September 4th, 2017

Happy Labor Day!

Labor Day is the bookend on the opposite end of summer from its holiday beginning, Memorial Day.

July Fourth is summer’s early peak, with the promise of long light-filled days ahead. But Labor Day is summer’s last gasp, the moment I dreaded as a child because it marked the end of vacation and the start of the school year. Spiffy new clothes, a shiny bookbag, freshly sharpened pencils, and the promise of the beautiful autumn leaves’ arrival were nice. But they couldn’t make up for the fact that a new school year was beginning. Where oh where had the summer gone?

And it goes even more quickly these days. But let’s celebrate the fact that we don’t have to worry about the start of school anymore—except, perhaps, for the teachers among you.

Here’s wishing you all a Happy Labor Day! Barbecues, picnics, parades, beach, just hanging out in your yard, whatever you desire. And for the historically-minded among you, some information the origins of the holiday.

10 Responses to “Happy Labor Day!”

  1. Back to School - American Digest Says:

    […] Spiffy new clothes, a shiny bookbag, freshly sharpened pencils, and the promise of the beautiful autumn leaves’€™ arrival were nice. But they couldn’€™t make up for the fact that a new school year was beginning. Where oh where had the summer gone? – – neo-neocon […]

  2. Frog Says:

    Labor Day was created as a sop to labor unions.

    Memorial Day has a quite different origin, created by women memorializing their lost men, in the days when the South was devastated and there was no financial rescue for those who had lost their husband’s labor and income, usually the sole family support.

    From Wiki:
    On June 3, 1861 Warrenton, Virginia was the location of the first Civil War soldier’s grave ever to be decorated, according to a Richmond Times-Dispatch newspaper article in 1906. In 1862 women in Savannah, Georgia decorated Confederate soldiers’ graves oer the Savannah Republican. The 1863 cemetery dedication at Gettysburg, Pennsylvania, was a ceremony of commemoration at the graves of dead soldiers. On July 4, 1864, ladies decorated soldiers’ graves according to local historians in Boalsburg, Pennsylvania. and Boalsburg promotes itself as the birthplace of Memorial Day.
    In April 1865, following President Abraham Lincoln’s assassination, commemorations were ubiquitous. The more than 600,000 soldiers of both sides who died in the Civil War meant that burial and memorialization took on new cultural significance. Under the leadership of women during the war, an increasingly formal practice of decorating graves had taken shape.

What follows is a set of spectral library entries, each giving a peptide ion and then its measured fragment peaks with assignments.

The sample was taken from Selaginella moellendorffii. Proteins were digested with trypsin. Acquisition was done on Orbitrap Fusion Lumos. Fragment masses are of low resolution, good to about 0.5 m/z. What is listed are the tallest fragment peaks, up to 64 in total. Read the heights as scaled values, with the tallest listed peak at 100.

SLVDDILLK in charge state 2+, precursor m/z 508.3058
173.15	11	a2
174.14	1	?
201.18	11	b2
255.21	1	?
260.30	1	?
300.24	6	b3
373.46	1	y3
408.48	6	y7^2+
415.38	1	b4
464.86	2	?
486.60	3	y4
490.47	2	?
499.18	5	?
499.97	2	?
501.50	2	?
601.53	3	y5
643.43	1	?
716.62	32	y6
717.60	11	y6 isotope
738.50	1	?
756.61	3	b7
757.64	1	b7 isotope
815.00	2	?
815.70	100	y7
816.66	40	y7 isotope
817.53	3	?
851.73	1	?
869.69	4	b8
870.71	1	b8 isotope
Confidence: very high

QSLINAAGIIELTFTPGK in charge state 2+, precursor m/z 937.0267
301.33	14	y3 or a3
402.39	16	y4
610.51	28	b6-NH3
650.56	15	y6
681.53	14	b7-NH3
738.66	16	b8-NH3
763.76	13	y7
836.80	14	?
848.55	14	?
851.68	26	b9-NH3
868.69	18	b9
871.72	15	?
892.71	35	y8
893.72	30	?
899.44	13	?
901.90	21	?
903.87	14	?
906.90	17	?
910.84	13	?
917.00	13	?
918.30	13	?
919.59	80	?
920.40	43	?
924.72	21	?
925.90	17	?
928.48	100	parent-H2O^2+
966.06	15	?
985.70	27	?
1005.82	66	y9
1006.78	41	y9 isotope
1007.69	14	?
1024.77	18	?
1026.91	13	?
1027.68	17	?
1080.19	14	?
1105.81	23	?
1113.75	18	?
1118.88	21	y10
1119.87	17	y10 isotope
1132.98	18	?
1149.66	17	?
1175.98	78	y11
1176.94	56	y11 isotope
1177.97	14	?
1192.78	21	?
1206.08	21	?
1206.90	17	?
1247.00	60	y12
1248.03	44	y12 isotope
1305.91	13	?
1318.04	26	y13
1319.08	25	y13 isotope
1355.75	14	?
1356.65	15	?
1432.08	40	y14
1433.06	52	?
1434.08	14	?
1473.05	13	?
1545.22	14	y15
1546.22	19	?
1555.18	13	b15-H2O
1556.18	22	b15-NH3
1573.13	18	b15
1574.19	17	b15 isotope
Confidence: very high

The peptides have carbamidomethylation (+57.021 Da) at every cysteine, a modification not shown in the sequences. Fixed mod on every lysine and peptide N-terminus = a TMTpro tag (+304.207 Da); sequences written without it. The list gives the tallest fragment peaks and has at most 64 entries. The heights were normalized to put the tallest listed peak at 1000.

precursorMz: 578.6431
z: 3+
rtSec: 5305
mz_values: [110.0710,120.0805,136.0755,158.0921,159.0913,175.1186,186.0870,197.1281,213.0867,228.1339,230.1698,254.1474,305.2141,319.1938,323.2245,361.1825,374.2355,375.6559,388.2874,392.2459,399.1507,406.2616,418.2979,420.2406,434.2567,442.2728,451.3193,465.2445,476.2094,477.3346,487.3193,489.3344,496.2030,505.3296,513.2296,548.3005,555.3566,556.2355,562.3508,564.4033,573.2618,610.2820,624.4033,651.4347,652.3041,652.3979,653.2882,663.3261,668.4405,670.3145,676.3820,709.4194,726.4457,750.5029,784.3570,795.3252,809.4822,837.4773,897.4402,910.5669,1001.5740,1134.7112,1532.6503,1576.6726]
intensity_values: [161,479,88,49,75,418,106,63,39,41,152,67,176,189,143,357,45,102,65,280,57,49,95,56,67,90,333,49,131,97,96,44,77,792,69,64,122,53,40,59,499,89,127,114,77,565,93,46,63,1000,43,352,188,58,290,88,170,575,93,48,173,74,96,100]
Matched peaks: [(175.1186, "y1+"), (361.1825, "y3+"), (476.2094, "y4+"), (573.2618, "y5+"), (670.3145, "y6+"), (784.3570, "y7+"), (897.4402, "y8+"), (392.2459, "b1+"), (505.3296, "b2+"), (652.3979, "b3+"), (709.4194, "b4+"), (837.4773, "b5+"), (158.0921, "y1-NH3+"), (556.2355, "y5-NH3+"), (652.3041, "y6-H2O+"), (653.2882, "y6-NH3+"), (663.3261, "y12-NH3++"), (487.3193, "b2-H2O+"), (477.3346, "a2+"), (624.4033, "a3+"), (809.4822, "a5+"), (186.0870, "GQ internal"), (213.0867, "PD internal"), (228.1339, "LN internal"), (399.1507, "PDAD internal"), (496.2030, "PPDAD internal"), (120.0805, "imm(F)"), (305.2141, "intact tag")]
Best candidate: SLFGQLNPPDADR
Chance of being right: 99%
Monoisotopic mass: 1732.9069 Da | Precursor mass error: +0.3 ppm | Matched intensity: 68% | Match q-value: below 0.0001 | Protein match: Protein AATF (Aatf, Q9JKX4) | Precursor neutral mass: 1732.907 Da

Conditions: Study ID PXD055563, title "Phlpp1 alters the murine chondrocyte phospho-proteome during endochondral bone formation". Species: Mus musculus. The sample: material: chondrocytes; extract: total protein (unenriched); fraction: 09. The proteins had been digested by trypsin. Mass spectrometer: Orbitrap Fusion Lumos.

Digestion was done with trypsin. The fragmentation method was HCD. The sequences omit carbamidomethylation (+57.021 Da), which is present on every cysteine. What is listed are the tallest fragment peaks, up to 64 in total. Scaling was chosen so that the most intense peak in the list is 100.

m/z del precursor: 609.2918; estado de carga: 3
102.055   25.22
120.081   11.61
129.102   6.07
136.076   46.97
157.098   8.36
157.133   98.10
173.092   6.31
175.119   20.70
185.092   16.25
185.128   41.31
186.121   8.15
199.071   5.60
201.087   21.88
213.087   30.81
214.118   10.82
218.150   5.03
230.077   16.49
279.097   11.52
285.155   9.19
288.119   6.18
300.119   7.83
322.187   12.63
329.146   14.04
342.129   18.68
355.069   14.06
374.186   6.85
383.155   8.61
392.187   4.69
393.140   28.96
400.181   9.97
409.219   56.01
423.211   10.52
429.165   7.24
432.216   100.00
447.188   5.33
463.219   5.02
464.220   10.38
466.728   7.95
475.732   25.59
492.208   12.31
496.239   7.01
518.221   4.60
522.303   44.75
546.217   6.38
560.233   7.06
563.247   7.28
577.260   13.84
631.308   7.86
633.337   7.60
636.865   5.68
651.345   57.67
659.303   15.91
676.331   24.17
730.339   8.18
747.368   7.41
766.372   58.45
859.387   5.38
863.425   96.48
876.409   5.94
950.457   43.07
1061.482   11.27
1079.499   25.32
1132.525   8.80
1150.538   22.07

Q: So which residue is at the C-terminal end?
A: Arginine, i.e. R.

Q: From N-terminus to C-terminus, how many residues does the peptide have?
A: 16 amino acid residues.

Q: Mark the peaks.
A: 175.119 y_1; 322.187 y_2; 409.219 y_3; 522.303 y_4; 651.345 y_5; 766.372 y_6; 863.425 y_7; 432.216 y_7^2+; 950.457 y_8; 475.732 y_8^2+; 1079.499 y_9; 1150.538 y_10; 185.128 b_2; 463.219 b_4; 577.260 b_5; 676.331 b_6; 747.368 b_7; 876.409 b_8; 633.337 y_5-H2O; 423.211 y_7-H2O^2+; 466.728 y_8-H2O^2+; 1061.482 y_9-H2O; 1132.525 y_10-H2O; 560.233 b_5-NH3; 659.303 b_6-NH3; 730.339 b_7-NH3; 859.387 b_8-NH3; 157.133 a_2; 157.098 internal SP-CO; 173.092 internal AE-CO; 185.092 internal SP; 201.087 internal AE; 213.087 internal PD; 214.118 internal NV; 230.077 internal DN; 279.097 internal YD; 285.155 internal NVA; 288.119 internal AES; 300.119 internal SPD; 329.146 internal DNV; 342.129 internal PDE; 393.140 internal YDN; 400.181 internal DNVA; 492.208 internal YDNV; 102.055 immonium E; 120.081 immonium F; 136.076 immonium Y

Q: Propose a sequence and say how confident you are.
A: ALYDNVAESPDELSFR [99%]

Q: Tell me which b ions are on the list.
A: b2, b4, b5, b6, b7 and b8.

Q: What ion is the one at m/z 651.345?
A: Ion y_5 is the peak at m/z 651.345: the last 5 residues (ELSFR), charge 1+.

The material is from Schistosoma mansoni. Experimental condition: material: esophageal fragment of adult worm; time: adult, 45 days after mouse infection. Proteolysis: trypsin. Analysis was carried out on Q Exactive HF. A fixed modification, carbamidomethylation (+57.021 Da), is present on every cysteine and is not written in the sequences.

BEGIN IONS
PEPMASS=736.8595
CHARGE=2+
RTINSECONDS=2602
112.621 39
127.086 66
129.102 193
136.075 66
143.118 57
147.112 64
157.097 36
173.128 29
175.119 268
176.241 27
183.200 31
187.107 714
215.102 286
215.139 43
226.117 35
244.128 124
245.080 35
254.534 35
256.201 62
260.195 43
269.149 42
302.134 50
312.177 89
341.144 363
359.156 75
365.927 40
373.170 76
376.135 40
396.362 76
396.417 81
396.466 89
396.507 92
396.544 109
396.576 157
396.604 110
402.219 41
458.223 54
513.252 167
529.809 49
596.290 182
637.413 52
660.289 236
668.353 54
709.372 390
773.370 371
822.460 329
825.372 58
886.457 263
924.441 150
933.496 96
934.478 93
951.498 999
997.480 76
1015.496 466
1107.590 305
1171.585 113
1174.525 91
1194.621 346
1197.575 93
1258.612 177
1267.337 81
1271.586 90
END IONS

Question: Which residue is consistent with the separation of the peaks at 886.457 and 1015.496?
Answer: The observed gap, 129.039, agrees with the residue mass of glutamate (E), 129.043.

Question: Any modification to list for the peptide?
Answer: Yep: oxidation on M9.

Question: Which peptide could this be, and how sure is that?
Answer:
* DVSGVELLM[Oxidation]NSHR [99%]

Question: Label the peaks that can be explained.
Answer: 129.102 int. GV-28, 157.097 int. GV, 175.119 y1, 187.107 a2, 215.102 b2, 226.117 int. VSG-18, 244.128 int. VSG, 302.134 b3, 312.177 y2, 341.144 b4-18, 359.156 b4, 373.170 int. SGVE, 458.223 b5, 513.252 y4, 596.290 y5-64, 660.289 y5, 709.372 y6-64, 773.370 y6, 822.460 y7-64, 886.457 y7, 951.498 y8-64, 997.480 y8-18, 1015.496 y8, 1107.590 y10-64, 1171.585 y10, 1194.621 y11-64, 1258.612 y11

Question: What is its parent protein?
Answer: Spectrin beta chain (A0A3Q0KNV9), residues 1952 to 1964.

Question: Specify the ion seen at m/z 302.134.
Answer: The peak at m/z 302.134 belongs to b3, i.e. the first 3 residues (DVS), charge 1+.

3. steve walsh Says:

    Right back at you Neo.

    I am not sure if I live in New England because I like changing seasons and weather, or I like changing seasons and weather because I’ve lived in New England so long (all my life).

    Either way, I always love this time of year.

  4. Ralph Kinney Bennett Says:

    New “Fight Fascism” T-shirt, shiny new backpack, sharp new iPhone,, and the promise of a sexually confused kid at the desk in front of you. Ah, school daze.

  5. Yancey Ward Says:

    For me, Labor Day didn’t have that back-to-school shadow lying over it since where I lived, school started around August 20th every year.

    When I was between 7-13 or so, the first of August was really the date that put it in my head that the dreaded school year was about to start, but after 13 I started to date that dread from the mid-point of the vacation- around July 4th!

  6. Yancey Ward Says:

    When I was still living in western CT, I always loved the period from Labor Day until about the end of September. The leaves start turning, and there is still nice warmth during the days with a comfortable chill at nights- an important thing for me since I was adamant about not spending on AC. The only bad thing as far as the weather went, it could be quite common to go through a week or two where the temperatures would be cloudy/rainy in the mid 60s with 100% humidity. The house would become kind of dank unless I turned on the heating system.

  7. Mike K Says:

    My son is off to a big fire near Yosemite today. He’ll be a supervisor but still no picnic today for him.

    I spent a year in New Hampshire back in 1994-95. Fall was nice but it was 26 below zero Thanksgiving morning.

    I’ll take 101 in Tucson today.

  8. John Guilfoyle Says:

    In Australia, it was Father’s Day.
    So in my mixed up bi-continental world…my wife remembered her labour & I got presents and some tremendous joy from all my girls.

  9. MollyNH Says:

    @ MIKE 26 below before thanksgiving ??? Gets cold in NH but that would qualify as a real record smasher. My youngest son was born on Nov 28th &I kind of dreaded that cold weather delivery but most magically the temperatures were close to 60 the whole week we awaited him & the crowning jewel was the record 68 degrees when we brought him home! A most warm NE welcome for that little dude, named Mike BTW4

  10. AesopFan Says:

    We are ping-ponging between 60 and 80 degrees, but Monday was lovely so we went out in the yard and labored.

    Mike K Says:
    September 4th, 2017 at 5:29 pm
    My son is off to a big fire near Yosemite today. He’ll be a supervisor but still no picnic today for him.
    * * *
    We are seeing the smoke in Denver. My cub scouts (last night) were impressed by the huge orange sun in the west, and then by the huge orange full moon in the east.

    Best wishes for the safety of your son and his crewmates.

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Previously a lifelong Democrat, born in New York and living in New England, surrounded by liberals on all sides, I've found myself slowly but surely leaving the fold and becoming that dread thing: a neocon.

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